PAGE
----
Insufficient help and documentation
3 The link called gate info takes a user to the flight schedule. In the airport setting, a gate is the same as the departure lounge. The target users of this app are passengers in the departure lounge, and there is absolutely no need to give them information about where they are, given the number of big screen that is displaying the information that the designer wanted it to be displayed in a small mobile phone screen. Perhaps, the designer wanted this feature to inform the passenger of the flight status when they are outside the departure lounge, like when having meals at one of the retail shops in the airport. Then, it would be more appropriate to include the feature as a one-time clickable link at every static page, making access to the feature faster and more convenient when the user is in any setting. Notwithstanding, the flight feature does not guarantee the user an extraordinary experience. Flight schedule keeps on changing as airplanes take off while others land. Therefore, its upon the designer to develop the app in a way that will constantly update the schedule after a given period of time, say 20 minutes. Otherwise, the user should be given an option of refreshing the page to find the new update on the flight schedule. Auto updating the flight schedule will mean that the retail shops must be in constant communication with the airport management to acquire any arising information about the schedule. Given that the retail shops in the airport operate independently from the airport services, this communication might be impossible especially because it will require more capital or labor input. H8 Absent Aesthetics and minimalist design
4 When a user clicks the shops link, they are taken to a restaurants and retail page. In the restaurants link, the user is directed to all the food outlets in the airport listed in the app. To begin with, the restaurants label is misleading. The user does not get the information about restaurants after clicking this link. Instead, they are taken to fast food joints that are listed in the app. Labeling the link as restaurants raises the expectations of the user in the airport especially those whose flights are delayed and would like to a restaurant to spend a day or two in. However, no restaurants are listed after this link, meaning that users might be disappointed in this app. Besides, the fast food retail joints icons listed in the app have no aesthetic value. For example, the first joint listed Oishii has an icon that is not pleasant at all. The designer made remarkable efforts to bring out the notion of a Japanese of Korean food joint, although some people would feel that the icon has a racial connotation. Some icons meant to represent a food joint are not accompanied by the names of the corresponding food joints. This leaves a user with a lot of thinking and guessing to do, meaning that the app has serious usability issues. The font used to label some icons is not appropriate. There are people of different ages in the waiting lounge of an airport that might need to use this app. Very old users or even young users with eyesight problems might find it difficult to read such fonts. The stylish font used by the designer in oishii might make the application decorative for the youthful population but may also pose legibility challenges to older people. H6.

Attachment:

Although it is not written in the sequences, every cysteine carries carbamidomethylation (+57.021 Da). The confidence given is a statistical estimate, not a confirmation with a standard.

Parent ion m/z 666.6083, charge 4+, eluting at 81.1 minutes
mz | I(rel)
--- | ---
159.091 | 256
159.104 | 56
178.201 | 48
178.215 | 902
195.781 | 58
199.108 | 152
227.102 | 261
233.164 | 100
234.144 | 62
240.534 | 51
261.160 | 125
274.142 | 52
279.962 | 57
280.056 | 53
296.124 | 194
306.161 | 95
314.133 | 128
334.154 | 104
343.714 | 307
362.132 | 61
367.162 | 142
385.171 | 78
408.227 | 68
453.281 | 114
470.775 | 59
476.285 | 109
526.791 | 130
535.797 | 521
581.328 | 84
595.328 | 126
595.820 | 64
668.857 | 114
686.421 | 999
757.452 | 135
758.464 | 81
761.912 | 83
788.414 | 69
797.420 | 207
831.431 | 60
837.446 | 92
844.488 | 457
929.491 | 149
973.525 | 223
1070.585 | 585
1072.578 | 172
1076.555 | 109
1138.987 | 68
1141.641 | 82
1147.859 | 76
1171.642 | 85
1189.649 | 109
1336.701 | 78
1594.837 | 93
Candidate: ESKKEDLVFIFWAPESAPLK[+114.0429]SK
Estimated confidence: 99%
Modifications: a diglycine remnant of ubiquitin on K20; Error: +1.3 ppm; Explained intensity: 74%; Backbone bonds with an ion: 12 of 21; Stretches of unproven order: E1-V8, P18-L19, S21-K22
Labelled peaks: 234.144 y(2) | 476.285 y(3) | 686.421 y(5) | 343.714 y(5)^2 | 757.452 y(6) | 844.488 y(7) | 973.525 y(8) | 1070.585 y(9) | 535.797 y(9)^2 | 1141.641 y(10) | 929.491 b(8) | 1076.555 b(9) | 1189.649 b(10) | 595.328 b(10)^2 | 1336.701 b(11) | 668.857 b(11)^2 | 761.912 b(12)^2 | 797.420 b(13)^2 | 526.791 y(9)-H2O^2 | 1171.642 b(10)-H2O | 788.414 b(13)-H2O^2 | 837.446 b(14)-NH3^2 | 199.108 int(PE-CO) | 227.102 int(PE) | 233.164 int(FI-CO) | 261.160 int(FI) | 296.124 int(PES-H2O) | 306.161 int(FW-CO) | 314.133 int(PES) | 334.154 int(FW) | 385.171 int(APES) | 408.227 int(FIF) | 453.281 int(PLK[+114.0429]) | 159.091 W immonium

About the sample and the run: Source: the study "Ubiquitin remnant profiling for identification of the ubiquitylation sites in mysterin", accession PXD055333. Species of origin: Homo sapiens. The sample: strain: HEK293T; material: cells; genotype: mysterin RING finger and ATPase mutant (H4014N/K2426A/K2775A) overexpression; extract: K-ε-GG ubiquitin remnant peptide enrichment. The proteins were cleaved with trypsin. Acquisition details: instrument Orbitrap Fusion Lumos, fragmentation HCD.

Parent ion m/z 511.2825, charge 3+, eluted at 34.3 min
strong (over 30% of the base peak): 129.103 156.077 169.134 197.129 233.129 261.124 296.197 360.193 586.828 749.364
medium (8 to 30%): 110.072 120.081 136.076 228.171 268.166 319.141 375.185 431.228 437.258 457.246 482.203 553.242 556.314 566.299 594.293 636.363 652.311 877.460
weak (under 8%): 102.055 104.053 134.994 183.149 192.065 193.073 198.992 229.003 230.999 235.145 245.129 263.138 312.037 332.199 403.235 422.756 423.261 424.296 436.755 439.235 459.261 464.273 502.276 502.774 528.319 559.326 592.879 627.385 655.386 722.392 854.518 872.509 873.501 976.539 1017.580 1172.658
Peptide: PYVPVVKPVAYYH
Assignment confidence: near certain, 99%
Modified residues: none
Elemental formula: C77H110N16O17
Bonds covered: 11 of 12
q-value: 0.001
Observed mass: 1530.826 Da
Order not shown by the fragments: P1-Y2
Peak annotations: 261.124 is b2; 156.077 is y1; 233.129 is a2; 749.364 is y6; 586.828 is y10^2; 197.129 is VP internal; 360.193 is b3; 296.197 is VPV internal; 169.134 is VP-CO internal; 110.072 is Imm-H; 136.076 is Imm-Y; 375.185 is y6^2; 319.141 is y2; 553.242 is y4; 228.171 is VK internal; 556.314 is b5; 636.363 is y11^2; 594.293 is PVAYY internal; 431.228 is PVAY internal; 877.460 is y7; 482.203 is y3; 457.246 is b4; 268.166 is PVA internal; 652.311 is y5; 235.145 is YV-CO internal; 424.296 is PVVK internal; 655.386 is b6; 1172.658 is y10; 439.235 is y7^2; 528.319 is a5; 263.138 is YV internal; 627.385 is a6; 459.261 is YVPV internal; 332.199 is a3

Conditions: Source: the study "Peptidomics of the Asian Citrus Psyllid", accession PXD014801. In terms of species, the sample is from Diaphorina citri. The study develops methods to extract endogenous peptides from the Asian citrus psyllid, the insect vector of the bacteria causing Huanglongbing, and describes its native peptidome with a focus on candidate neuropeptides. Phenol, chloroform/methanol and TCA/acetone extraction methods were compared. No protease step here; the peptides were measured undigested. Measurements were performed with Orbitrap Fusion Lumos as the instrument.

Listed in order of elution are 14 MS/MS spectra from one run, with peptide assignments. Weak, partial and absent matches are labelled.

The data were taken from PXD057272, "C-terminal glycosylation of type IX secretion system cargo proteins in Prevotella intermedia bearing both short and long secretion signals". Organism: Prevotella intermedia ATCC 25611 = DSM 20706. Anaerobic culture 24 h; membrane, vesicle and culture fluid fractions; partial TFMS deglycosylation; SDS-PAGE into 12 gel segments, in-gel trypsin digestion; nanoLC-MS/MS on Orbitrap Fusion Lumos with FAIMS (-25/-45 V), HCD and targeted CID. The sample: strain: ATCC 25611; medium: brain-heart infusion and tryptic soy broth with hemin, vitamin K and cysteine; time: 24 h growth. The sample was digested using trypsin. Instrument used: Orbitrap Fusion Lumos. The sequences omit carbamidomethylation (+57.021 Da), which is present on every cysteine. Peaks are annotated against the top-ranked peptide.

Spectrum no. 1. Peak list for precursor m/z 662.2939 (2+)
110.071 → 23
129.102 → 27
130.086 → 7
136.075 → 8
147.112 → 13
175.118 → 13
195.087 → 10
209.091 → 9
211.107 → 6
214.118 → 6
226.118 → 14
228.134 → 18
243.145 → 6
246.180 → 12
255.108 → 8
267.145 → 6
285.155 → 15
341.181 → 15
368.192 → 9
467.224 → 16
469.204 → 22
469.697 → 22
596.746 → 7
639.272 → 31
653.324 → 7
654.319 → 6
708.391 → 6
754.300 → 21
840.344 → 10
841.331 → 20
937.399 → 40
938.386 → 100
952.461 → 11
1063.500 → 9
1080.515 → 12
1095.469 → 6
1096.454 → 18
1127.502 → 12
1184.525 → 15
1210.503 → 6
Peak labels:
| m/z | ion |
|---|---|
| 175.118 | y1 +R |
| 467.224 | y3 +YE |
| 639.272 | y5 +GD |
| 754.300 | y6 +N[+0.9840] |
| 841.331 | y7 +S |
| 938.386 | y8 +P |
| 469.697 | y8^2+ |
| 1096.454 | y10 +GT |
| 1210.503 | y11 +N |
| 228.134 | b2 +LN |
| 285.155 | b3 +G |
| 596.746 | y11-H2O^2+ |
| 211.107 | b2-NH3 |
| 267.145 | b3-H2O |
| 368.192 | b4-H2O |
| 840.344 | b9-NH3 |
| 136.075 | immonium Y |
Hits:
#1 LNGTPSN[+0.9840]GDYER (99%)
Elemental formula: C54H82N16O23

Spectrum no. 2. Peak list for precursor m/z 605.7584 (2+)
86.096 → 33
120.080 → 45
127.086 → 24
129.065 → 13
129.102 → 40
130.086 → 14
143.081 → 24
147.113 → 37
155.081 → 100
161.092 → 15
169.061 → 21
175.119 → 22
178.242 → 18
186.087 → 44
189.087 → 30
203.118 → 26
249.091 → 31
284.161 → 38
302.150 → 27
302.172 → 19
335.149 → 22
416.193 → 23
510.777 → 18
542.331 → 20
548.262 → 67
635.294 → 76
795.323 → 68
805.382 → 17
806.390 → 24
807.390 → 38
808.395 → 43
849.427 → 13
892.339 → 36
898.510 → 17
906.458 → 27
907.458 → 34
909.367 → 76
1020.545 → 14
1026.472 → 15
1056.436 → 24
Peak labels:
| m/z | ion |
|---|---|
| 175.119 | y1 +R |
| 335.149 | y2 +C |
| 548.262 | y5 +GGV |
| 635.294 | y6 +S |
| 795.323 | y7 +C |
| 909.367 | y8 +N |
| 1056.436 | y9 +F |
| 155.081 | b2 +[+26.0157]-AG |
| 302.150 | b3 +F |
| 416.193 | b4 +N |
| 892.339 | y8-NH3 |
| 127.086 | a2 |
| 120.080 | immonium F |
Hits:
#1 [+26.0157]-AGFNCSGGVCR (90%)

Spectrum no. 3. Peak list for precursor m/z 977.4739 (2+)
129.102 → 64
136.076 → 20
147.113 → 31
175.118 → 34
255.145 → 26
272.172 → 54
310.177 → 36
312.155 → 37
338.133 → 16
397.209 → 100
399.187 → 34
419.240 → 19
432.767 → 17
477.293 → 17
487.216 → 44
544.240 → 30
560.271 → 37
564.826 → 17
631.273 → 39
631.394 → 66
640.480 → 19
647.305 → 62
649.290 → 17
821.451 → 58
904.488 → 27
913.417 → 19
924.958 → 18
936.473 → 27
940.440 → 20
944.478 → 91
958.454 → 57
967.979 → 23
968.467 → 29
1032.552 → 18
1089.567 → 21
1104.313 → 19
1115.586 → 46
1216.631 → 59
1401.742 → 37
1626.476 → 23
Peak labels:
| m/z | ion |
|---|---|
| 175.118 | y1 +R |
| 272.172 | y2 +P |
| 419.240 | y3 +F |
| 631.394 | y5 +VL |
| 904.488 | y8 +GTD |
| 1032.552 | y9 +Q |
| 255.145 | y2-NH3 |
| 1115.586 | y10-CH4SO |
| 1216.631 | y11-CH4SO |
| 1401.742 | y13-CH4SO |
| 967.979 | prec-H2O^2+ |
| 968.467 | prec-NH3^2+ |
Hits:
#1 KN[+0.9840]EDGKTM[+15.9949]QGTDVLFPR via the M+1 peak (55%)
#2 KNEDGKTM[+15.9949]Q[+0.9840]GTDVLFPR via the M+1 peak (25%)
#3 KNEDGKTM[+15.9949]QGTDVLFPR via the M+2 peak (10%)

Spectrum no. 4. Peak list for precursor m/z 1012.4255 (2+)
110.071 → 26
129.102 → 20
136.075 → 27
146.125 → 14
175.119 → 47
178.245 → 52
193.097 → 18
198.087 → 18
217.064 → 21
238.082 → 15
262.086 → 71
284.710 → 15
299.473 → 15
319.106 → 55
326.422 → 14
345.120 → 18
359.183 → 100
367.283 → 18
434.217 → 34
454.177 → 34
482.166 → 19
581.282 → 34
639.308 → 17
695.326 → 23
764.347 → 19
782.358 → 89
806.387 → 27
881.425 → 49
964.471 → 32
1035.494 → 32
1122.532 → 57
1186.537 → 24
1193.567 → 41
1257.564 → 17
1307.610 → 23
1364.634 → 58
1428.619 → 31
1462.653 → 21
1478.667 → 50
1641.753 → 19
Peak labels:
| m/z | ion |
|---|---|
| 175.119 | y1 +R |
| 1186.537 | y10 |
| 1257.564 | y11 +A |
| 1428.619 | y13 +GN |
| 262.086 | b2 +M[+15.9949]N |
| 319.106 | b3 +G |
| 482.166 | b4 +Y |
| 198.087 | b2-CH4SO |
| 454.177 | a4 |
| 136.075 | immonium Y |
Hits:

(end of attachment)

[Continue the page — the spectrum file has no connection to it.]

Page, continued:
H8App encourages Recall rather than recognition
No visibility of system status
Lack of Aesthetics
5 Every static page of the app has three soft keys: home, back and forward keys. A good app with several intended uses should have a settings button at every page. The most important setting that is supposed to appear on every page includes font adjustment to meet the needs of every person. The settings key also allows the user to perform actions like setting a reminder for the time of a certain flight or placing an order while at any page in app. H3Lack of User control and freedom
6 Retail shops in London airport are located at various points. Some are close to each other while some are isolated. Many passengers in the airport might be there for the very first time. It is therefore important to include a site map for every retail outlet listed in the app. However, DC-1 ignored this requirement and a user might not find the app very useful in a strange setting. H7No Flexibility and efficiency of use
7 Passengers at the departure lounge of an international airport normally carry heavy and numerous luggage, while others have children and old family members accompanying them. Sometimes, its not possible to leave the luggage at the departure lounge to go and look for food or drugs in a pharmacy store. The user might be required to carry along all their luggage or children. The app ought to have a link for the information on every retail shop describing the size, security and space for luggage for users intending to visit the shop. H7No flexibility and efficiency of use
8 In interacting with the app, a user might mistakenly take an action that was not intended like opening the page for a perfume shop while they wanted to view the menu of a certain hotel. DC-1 is made in a way that the user will have to press the back button for twice to get to the second level menu, an...